Monday, 15 July 2024

Men get big fines for crappie poaching case

LAKE COUNTY – Three Washington men have received hefty fines for their part in a poaching case last fall.

Chief Deputy District Attorney Richard Hinchcliff reported Friday that James Booth, Michael Johnson and Michael Bruins pleaded no contest on Tuesday to possessing more than the legal limit for crappie and received fines totaling more than $7,000.

The legal limit of crappie in Clear Lake is 25 per day and 25 in possession, said Hinchcliff.

He explained that the possession limitation means that no matter how many days a person spends fishing, they can possess no more than 25 crappie at one time.

Hinchcliff said that on Nov. 15, 2007, state Department of Fish and Game Wardens Loren Freeman and Nick Buckler received an anonymous tip of fishermen taking and keeping more than the legal limit of crappie.

Freeman and Buckler set up surveillance in the Kono Tayee area and observed a black bass boat with three men catching crappie, according to Hinchcliff's report.

After the men left the area, the wardens contacted them at Indian Beach Resort, said Hinchcliff, where the three men told Freeman and Buckler the fishing had not been very good.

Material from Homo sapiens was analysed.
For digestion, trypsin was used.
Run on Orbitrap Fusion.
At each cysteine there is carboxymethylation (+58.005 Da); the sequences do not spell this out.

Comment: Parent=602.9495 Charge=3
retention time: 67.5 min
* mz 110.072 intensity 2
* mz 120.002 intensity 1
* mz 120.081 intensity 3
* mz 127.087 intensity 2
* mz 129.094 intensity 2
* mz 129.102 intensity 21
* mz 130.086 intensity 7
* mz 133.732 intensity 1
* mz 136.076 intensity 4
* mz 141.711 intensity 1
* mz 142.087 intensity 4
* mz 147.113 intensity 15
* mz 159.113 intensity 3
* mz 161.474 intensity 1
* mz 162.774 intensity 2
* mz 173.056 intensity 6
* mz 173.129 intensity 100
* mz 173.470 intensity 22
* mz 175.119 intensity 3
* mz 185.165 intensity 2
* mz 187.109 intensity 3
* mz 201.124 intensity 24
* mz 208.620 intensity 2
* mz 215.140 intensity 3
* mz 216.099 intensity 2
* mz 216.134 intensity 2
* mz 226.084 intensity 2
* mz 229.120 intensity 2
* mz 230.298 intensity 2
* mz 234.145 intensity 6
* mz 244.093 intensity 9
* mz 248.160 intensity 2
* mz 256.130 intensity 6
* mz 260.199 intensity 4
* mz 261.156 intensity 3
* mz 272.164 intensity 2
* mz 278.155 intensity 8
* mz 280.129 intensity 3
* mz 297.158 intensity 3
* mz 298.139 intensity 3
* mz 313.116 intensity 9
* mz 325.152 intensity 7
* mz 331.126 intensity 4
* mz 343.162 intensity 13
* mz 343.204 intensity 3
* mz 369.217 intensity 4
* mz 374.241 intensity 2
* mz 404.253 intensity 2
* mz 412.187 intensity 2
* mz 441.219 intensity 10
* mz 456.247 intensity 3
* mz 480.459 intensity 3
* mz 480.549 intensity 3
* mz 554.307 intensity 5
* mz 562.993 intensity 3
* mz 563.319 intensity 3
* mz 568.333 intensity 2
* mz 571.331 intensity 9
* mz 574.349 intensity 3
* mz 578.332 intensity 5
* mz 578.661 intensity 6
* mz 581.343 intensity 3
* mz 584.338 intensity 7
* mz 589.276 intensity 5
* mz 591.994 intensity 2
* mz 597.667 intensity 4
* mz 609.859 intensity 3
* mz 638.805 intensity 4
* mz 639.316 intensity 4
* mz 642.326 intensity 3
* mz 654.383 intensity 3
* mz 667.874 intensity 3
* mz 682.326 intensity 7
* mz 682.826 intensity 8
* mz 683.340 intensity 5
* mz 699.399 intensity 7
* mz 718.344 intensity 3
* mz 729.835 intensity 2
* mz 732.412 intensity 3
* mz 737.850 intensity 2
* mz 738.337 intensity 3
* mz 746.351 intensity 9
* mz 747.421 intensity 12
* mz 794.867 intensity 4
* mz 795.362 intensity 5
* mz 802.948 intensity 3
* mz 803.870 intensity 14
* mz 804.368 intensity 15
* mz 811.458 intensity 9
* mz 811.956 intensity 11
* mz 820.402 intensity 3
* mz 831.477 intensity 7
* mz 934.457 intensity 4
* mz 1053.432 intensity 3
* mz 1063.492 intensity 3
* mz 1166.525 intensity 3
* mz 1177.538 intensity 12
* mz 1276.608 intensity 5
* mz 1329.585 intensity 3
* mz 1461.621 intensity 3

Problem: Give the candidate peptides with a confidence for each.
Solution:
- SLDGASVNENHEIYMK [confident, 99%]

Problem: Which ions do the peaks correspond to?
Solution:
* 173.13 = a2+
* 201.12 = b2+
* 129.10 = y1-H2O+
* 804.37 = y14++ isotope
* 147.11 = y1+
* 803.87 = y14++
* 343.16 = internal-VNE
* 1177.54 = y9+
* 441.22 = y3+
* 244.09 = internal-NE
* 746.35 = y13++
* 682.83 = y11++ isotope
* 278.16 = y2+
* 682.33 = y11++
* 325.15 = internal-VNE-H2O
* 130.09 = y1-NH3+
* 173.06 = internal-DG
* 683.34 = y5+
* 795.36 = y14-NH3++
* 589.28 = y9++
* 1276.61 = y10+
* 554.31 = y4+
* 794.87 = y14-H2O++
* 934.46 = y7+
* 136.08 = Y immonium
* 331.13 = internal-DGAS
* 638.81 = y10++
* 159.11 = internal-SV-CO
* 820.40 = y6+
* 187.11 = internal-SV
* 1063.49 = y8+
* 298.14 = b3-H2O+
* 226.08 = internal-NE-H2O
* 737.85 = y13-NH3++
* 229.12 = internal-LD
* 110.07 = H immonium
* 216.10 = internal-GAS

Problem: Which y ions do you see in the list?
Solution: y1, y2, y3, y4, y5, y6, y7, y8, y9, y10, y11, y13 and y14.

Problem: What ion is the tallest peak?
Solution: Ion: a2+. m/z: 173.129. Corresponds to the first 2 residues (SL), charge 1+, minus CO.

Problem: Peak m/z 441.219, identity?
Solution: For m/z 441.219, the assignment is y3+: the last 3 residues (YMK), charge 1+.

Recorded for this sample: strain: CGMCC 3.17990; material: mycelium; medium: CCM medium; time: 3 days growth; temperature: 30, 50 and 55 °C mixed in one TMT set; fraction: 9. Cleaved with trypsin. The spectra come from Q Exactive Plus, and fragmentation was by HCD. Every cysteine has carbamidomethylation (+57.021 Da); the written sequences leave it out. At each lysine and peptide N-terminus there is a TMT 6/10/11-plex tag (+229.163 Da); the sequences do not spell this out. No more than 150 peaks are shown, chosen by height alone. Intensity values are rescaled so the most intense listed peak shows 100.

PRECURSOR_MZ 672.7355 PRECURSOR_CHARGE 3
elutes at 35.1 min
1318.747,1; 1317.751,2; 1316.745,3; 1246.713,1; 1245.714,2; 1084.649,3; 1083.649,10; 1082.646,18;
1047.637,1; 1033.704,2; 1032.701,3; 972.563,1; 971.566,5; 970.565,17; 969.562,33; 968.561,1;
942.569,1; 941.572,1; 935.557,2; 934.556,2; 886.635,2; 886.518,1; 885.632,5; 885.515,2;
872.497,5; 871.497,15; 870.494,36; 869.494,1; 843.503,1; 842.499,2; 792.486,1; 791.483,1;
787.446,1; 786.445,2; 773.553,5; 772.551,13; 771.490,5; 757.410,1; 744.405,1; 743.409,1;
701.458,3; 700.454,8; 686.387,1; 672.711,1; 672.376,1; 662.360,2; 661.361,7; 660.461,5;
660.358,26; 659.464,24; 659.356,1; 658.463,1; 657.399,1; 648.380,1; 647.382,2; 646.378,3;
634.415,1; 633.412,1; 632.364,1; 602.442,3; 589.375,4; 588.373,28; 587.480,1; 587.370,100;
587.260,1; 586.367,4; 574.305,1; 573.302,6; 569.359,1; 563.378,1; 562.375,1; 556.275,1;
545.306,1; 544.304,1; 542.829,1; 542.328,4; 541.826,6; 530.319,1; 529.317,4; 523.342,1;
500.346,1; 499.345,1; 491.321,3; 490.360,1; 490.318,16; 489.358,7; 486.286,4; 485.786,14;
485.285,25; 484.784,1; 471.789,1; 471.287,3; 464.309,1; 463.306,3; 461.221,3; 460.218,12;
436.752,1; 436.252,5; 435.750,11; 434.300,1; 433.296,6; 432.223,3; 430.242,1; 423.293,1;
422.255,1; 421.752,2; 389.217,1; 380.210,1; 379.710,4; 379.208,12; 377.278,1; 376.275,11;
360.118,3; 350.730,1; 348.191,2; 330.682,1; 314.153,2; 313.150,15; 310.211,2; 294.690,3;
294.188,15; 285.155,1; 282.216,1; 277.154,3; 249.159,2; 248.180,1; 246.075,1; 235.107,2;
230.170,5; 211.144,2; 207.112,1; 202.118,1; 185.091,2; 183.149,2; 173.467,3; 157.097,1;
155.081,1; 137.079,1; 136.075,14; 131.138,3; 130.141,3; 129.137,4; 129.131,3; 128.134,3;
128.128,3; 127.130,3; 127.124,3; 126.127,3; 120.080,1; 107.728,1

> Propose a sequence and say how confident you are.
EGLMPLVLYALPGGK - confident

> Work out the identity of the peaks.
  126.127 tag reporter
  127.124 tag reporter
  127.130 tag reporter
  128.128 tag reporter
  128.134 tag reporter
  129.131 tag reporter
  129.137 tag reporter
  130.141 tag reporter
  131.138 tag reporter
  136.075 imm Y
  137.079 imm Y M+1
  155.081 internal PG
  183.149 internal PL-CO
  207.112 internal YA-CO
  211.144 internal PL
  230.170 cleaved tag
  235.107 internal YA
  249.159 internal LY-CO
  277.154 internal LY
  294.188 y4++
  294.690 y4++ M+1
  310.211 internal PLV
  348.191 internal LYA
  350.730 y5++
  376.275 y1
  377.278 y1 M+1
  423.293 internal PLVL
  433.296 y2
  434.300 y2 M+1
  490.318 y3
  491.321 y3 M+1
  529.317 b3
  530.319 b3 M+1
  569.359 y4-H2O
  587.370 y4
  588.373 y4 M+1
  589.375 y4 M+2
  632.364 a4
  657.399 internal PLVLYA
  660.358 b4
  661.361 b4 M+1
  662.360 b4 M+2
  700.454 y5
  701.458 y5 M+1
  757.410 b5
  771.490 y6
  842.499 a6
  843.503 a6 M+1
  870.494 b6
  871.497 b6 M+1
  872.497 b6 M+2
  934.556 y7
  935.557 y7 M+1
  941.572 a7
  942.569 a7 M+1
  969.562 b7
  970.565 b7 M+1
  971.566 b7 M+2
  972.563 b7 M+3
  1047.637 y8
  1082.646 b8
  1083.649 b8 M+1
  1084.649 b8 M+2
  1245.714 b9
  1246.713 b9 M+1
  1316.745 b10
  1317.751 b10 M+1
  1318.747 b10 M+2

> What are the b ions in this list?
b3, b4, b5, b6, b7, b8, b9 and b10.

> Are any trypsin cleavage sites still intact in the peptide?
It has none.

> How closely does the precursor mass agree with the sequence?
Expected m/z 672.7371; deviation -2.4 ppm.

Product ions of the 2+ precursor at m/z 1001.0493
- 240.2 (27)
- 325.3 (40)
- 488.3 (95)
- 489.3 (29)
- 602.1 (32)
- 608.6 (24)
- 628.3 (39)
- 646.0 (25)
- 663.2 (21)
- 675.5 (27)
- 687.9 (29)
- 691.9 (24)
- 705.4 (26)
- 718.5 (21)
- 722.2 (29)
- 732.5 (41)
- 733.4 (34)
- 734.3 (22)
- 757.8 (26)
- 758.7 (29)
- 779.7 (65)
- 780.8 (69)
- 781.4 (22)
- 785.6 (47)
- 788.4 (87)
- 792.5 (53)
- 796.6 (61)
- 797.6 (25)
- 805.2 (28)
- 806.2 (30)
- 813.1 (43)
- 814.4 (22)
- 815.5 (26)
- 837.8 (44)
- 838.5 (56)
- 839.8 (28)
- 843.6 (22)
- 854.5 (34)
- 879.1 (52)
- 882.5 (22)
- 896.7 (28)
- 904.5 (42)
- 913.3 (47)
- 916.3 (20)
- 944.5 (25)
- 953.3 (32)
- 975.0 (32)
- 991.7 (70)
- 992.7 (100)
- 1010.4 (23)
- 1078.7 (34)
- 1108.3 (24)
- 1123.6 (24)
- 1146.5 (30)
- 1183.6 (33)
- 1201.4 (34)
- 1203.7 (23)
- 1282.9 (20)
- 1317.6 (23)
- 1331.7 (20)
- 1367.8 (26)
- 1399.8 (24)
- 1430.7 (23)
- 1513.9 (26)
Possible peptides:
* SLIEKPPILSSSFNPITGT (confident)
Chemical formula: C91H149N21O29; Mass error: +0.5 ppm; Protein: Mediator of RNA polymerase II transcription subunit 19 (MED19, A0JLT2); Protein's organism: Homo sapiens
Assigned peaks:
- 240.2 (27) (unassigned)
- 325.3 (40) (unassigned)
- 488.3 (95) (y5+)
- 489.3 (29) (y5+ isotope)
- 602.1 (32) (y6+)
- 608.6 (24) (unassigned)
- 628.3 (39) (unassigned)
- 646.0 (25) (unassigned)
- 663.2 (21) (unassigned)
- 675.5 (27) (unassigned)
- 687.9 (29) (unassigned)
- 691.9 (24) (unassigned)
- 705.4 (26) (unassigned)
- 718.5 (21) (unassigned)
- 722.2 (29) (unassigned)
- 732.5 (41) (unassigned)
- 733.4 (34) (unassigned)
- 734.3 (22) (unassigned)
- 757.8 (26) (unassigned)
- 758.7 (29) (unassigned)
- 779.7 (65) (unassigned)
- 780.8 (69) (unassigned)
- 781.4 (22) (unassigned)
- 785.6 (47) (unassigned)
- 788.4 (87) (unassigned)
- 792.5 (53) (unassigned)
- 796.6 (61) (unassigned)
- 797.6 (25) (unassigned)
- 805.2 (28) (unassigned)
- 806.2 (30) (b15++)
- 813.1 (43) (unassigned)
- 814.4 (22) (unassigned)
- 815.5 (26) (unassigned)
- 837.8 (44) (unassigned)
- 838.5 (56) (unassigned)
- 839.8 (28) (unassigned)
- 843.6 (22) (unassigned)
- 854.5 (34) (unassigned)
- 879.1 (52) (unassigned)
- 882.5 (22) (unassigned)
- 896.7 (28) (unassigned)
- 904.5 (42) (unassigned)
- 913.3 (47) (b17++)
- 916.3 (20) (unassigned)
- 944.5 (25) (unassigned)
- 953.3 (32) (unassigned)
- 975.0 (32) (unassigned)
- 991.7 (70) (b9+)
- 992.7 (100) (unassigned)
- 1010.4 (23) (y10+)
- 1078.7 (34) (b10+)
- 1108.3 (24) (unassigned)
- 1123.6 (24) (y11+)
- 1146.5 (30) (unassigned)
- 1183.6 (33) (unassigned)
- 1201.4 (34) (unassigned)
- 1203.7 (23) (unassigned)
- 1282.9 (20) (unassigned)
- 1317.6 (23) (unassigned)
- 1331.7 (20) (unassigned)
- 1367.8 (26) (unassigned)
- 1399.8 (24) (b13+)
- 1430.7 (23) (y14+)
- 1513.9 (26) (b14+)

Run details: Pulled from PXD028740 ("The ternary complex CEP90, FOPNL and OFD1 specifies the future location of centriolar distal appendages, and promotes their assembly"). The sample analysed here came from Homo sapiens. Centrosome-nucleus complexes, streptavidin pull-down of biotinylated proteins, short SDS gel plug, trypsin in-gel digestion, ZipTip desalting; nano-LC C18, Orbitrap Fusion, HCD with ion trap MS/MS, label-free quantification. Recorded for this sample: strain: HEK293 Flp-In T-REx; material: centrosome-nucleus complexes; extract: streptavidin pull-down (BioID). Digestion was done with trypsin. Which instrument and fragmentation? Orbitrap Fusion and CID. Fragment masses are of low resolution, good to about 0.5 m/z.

The wardens found only 12 fish in the boat, which were all the fish the men claimed to possess, said Hinchcliff.

However, Booth, Johnson and Bruins admitted they had fish in a freezer at their motel after the wardens told the men that they could inspect their vehicle and any freezers or ice chests, and that failing to exhibit all fish was an additional crime, Hinchcliff reported.

In all, the two game wardens found a total of 151 crappie, said Hinchcliff.

Hinchcliff said he charged Booth with possessing 18 fish over the limit, Johnson with 18 fish over the limit and Bruins with 40 fish over the limit.

He said the standard fine is $780 for the first fish over the limit and $68 for each additional fish over the limit.

After the men pleaded no contest to the charges Tuesday, Judge Stephen O. Hedstrom fined Johnson and Booth $1,900 each, and Bruins was ordered to pay a fine of $3,447.

Hinchcliff, who oversees the poaching cases that come through the District Attorney's Office, said crappie and deer are the major poaching victims in Lake County.

As or crappie, “The last couple of years we've prosecuted at least half a dozen people for catching over limits,” said Hinchcliff.

In 2003 Hinchcliff prosecuted an out-of-county poacher who was found in possession of 122 crappie over the limit and received thousands in fines.

Crappie used to be seen in more abundance in Clear Lake, said Hinchcliff, who grew up locally and fished for them himself.

“They pretty much disappeared for a long time,” he said, adding that the fish population has its ups and downs.

E-mail Elizabeth Larson at This email address is being protected from spambots. You need JavaScript enabled to view it..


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